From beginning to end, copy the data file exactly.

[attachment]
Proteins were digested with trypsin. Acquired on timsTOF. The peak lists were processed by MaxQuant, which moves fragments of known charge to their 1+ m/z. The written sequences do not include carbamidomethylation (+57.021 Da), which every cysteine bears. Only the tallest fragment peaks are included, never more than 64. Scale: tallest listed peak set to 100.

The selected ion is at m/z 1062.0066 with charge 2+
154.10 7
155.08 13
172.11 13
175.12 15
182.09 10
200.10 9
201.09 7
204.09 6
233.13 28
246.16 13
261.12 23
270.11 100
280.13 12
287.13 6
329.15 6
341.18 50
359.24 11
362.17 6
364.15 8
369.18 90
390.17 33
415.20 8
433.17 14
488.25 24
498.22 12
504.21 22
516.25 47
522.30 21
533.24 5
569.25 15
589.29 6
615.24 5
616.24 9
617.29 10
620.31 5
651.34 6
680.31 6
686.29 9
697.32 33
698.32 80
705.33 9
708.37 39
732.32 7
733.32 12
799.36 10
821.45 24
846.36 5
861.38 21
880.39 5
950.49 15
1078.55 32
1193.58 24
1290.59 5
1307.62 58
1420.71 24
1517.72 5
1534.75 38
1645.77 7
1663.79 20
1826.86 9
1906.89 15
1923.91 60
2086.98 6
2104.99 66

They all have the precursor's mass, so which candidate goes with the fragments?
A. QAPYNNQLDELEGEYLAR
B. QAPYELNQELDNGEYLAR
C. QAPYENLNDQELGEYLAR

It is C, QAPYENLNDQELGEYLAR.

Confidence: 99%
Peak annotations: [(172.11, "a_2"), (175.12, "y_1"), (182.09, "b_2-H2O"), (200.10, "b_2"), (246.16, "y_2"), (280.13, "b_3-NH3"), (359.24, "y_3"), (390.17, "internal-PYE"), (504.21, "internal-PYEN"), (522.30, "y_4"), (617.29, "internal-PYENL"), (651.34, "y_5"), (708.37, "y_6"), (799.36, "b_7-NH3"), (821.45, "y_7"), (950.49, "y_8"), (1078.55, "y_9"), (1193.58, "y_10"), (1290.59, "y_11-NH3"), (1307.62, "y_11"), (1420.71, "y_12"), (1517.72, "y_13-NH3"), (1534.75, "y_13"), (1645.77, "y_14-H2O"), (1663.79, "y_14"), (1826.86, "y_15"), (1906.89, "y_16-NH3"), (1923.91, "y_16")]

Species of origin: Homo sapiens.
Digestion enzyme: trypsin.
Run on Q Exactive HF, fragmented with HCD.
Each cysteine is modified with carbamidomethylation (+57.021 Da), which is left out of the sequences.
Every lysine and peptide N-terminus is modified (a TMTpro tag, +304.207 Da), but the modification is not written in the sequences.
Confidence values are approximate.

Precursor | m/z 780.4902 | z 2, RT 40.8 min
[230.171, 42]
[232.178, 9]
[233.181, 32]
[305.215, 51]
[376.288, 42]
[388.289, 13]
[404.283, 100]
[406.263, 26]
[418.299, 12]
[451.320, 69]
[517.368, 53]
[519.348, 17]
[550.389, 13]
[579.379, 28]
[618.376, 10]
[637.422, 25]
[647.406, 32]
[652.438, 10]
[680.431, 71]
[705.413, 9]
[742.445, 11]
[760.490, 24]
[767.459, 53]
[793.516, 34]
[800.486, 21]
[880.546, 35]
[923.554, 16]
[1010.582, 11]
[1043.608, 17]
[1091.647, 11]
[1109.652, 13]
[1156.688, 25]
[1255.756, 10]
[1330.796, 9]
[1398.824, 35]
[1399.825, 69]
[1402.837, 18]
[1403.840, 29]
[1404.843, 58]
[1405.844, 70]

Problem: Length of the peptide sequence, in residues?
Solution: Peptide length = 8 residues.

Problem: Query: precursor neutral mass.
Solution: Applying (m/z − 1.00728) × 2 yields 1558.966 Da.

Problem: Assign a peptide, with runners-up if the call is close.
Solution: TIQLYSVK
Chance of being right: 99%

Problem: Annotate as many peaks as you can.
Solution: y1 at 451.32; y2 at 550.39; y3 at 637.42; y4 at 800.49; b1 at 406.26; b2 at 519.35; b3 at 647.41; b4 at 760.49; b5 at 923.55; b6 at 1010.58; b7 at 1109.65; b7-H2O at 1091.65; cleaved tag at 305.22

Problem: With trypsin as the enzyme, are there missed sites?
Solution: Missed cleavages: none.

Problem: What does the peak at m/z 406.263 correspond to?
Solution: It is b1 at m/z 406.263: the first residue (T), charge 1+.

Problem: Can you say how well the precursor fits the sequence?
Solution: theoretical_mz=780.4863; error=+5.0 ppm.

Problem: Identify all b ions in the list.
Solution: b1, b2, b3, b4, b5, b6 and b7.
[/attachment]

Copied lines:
Proteins were digested with trypsin. Acquired on timsTOF. The peak lists were processed by MaxQuant, which moves fragments of known charge to their 1+ m/z. The written sequences do not include carbamidomethylation (+57.021 Da), which every cysteine bears. Only the tallest fragment peaks are included, never more than 64. Scale: tallest listed peak set to 100.

The selected ion is at m/z 1062.0066 with charge 2+
154.10 7
155.08 13
172.11 13
175.12 15
182.09 10
200.10 9
201.09 7
204.09 6
233.13 28
246.16 13
261.12 23
270.11 100
280.13 12
287.13 6
329.15 6
341.18 50
359.24 11
362.17 6
364.15 8
369.18 90
390.17 33
415.20 8
433.17 14
488.25 24
498.22 12
504.21 22
516.25 47
522.30 21
533.24 5
569.25 15
589.29 6
615.24 5
616.24 9
617.29 10
620.31 5
651.34 6
680.31 6
686.29 9
697.32 33
698.32 80
705.33 9
708.37 39
732.32 7
733.32 12
799.36 10
821.45 24
846.36 5
861.38 21
880.39 5
950.49 15
1078.55 32
1193.58 24
1290.59 5
1307.62 58
1420.71 24
1517.72 5
1534.75 38
1645.77 7
1663.79 20
1826.86 9
1906.89 15
1923.91 60
2086.98 6
2104.99 66

They all have the precursor's mass, so which candidate goes with the fragments?
A. QAPYNNQLDELEGEYLAR
B. QAPYELNQELDNGEYLAR
C. QAPYENLNDQELGEYLAR

It is C, QAPYENLNDQELGEYLAR.

Confidence: 99%
Peak annotations: [(172.11, "a_2"), (175.12, "y_1"), (182.09, "b_2-H2O"), (200.10, "b_2"), (246.16, "y_2"), (280.13, "b_3-NH3"), (359.24, "y_3"), (390.17, "internal-PYE"), (504.21, "internal-PYEN"), (522.30, "y_4"), (617.29, "internal-PYENL"), (651.34, "y_5"), (708.37, "y_6"), (799.36, "b_7-NH3"), (821.45, "y_7"), (950.49, "y_8"), (1078.55, "y_9"), (1193.58, "y_10"), (1290.59, "y_11-NH3"), (1307.62, "y_11"), (1420.71, "y_12"), (1517.72, "y_13-NH3"), (1534.75, "y_13"), (1645.77, "y_14-H2O"), (1663.79, "y_14"), (1826.86, "y_15"), (1906.89, "y_16-NH3"), (1923.91, "y_16")]

Species of origin: Homo sapiens.
Digestion enzyme: trypsin.
Run on Q Exactive HF, fragmented with HCD.
Each cysteine is modified with carbamidomethylation (+57.021 Da), which is left out of the sequences.
Every lysine and peptide N-terminus is modified (a TMTpro tag, +304.207 Da), but the modification is not written in the sequences.
Confidence values are approximate.

Precursor | m/z 780.4902 | z 2, RT 40.8 min
[230.171, 42]
[232.178, 9]
[233.181, 32]
[305.215, 51]
[376.288, 42]
[388.289, 13]
[404.283, 100]
[406.263, 26]
[418.299, 12]
[451.320, 69]
[517.368, 53]
[519.348, 17]
[550.389, 13]
[579.379, 28]
[618.376, 10]
[637.422, 25]
[647.406, 32]
[652.438, 10]
[680.431, 71]
[705.413, 9]
[742.445, 11]
[760.490, 24]
[767.459, 53]
[793.516, 34]
[800.486, 21]
[880.546, 35]
[923.554, 16]
[1010.582, 11]
[1043.608, 17]
[1091.647, 11]
[1109.652, 13]
[1156.688, 25]
[1255.756, 10]
[1330.796, 9]
[1398.824, 35]
[1399.825, 69]
[1402.837, 18]
[1403.840, 29]
[1404.843, 58]
[1405.844, 70]

Problem: Length of the peptide sequence, in residues?
Solution: Peptide length = 8 residues.

Problem: Query: precursor neutral mass.
Solution: Applying (m/z − 1.00728) × 2 yields 1558.966 Da.

Problem: Assign a peptide, with runners-up if the call is close.
Solution: TIQLYSVK
Chance of being right: 99%

Problem: Annotate as many peaks as you can.
Solution: y1 at 451.32; y2 at 550.39; y3 at 637.42; y4 at 800.49; b1 at 406.26; b2 at 519.35; b3 at 647.41; b4 at 760.49; b5 at 923.55; b6 at 1010.58; b7 at 1109.65; b7-H2O at 1091.65; cleaved tag at 305.22

Problem: With trypsin as the enzyme, are there missed sites?
Solution: Missed cleavages: none.

Problem: What does the peak at m/z 406.263 correspond to?
Solution: It is b1 at m/z 406.263: the first residue (T), charge 1+.

Problem: Can you say how well the precursor fits the sequence?
Solution: theoretical_mz=780.4863; error=+5.0 ppm.

Problem: Identify all b ions in the list.
Solution: b1, b2, b3, b4, b5, b6 and b7.